LILA ~ Learning Innovations Laboratory at the Harvard Graduate School of Education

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  1. Leadership Character & Organizational Learning: Dr. Dusya Vera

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    Dusya began sharing some new research that is trying to answer three questions: which barriers to learning reside in leaders? They drew on two models of leadership: transcendent leadership model (which is the intersection of self, other, and organization leadership). This is more of an umbrella label for other theories of leadership that have been established. Like other work she does, this is a multilevel approach and it highlights the leadership of the self.
  2. Marga Biller

    Leaderful Practice by Joe Raelin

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    Joe Raelin, from Northeastern, shared his thinking about the need for shifting our thinking away from leadership as what a single person does to leaderful practice.  The roots of the word don’t help us, he reminds us: it comes from an anglo saxon word that means to step in front of.   Years ago he was struck by how popular the notion of leaderless groups, which seemed odd.  Because there was lots of leadership in these groups.  So he became interested in the notion of leaderful groups. What he notes is an interesting shift from conventional to leaderful leadership.  A shift...
  3. Marga Biller

    April 2014: Changing Systems Animation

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    This year at LILA, we explore the theme of unlearning, this time, adopting a systems perspective. Unlearning is what we face when we are trying to learn something new, but prior learning gets in the way. LILA’s own David Perkins notes that even though we can’t really UNlearn, it is helpful to have a name for this type of learning as it presents unique challenges. While trying harder often succeeds in moving outdated skills to the fringes of our repertoire, some things resist even our most earnest attempts at sidelining. In these stuck cases, Dave suggests that, instead of trying harder, we change the game. Before imagining how we might design game-changers for our organizations, we look at several tools, models, and theories to test if and how they might help us understand the nature of system stuckness.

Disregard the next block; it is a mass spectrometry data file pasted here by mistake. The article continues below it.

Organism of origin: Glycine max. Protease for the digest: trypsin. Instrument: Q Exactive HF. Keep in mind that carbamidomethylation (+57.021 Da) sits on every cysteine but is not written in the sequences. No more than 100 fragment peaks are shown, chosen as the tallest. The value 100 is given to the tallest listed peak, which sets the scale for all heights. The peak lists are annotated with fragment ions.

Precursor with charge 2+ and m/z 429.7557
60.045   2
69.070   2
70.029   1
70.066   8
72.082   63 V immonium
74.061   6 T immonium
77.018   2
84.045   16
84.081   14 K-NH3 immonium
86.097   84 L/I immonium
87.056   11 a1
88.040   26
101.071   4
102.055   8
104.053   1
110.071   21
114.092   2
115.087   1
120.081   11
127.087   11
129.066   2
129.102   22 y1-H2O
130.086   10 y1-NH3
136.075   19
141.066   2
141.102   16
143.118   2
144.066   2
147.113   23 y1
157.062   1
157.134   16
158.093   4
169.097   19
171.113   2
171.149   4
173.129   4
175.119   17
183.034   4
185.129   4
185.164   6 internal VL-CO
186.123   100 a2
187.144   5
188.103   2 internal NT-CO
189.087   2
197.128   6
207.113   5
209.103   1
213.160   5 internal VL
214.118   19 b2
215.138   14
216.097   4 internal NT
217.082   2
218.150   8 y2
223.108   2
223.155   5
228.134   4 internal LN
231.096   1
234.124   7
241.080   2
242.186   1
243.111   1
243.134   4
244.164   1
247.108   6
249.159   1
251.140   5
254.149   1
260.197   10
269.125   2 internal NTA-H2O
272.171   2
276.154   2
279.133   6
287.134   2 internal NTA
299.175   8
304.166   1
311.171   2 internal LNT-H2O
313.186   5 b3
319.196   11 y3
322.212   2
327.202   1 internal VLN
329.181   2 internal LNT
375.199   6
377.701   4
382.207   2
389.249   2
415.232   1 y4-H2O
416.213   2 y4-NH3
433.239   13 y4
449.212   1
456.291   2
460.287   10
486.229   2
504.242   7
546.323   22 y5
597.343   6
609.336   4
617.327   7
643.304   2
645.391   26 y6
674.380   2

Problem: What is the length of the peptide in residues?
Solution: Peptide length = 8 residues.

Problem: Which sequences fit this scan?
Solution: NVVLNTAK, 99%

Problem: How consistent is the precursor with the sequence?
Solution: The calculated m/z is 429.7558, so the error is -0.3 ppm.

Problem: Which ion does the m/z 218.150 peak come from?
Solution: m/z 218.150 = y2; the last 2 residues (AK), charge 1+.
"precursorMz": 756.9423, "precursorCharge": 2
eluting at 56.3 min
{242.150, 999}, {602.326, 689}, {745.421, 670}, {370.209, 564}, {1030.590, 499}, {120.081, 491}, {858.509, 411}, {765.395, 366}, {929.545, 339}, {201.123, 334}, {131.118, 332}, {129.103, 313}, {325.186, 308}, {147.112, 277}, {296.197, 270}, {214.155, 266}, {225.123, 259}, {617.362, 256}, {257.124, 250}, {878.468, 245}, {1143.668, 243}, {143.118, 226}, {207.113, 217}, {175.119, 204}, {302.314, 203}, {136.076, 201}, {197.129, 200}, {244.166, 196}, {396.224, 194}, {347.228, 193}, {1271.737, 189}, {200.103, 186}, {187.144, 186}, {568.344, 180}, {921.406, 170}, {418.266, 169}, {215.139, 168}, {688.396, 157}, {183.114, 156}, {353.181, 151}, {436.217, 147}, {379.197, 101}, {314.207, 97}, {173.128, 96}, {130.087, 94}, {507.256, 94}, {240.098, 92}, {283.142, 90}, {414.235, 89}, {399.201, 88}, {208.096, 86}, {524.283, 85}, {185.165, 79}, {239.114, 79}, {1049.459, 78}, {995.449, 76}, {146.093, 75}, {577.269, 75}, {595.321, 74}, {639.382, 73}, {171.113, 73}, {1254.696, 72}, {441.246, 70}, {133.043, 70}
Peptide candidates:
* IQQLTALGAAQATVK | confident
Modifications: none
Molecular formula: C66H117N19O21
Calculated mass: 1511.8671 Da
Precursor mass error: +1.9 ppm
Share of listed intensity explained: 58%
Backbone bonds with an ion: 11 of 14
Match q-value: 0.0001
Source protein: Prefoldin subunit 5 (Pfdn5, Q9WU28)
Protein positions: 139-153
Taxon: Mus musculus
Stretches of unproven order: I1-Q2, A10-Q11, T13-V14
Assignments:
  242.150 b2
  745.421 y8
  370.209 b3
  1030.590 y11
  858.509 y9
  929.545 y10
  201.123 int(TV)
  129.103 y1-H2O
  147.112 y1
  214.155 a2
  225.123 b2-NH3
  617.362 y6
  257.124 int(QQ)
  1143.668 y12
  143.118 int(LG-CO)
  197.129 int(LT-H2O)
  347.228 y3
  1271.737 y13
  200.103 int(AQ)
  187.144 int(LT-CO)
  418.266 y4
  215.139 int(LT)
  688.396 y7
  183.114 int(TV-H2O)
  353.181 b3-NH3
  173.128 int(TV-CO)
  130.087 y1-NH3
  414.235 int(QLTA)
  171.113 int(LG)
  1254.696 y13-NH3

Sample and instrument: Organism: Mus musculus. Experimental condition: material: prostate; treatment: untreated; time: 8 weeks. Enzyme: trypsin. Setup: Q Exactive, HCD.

4. Katie Heikkinen

    Wendy Wood Provocation: Habits in Everyday Life and in the Workplace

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    Day 1: Habits in Everyday Life Dr. Wendy Wood, Provost Professor of Psychology and Business at the University of Southern California, presented the event’s first provocation by sharing her research on habits.  In the talk, she explained what habits are, how they can become misaligned with our intentions, how they are often the default response (winning out over other behaviors), and how they often are useful. She opened by sharing her research on the habit of eating popcorn at the movies. We usually think we’re eating because we want to, like to, or somehow it meets our needs. But this...
  5. Gene Heyman Provocation: Do people choose locally or globally?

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    Gene relaunched the discussion about the dilemma of the local/global choices.   Where does this dilemma occur?  In situations in which the outcome depends on a series or pattern of behaviors.  Such as being healthy, temperate drinking, establishing a workplace of cooperation.  Gene suggests that these aren’t one-offs, but instead are accomplished via a series of events.  These he calls “dispositions”, “practices”, or “cultures” — these are habitual ways of behaving. And these patterns of behaviors interact not only with the immediate rewards but importantly affect other rewards and outcomes that are not in the moment. The dilemma between local-global...
  6. Habits in Everyday Life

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    Wendy Wood from USC joined LILA to share the research she does on habits -- what they are, how they can be aligned/misaligned with intentions, and how habits often override intentions (for better of worse). She set the table by suggested that habits are part our multiple selves, specifically part of our automatic self.That is the self that is guided by cation cues (like seeing a pot of coffee). This self is less conscious, not easily verbalize what we are doing, and changes slowly with experience. The automatic or "habitual self" is different from the "intentional self", which is guided by attitudes, goals, values. This self is more conscious, can verbalize, and can change quickly with decisions.

Harvard Graduate School of Education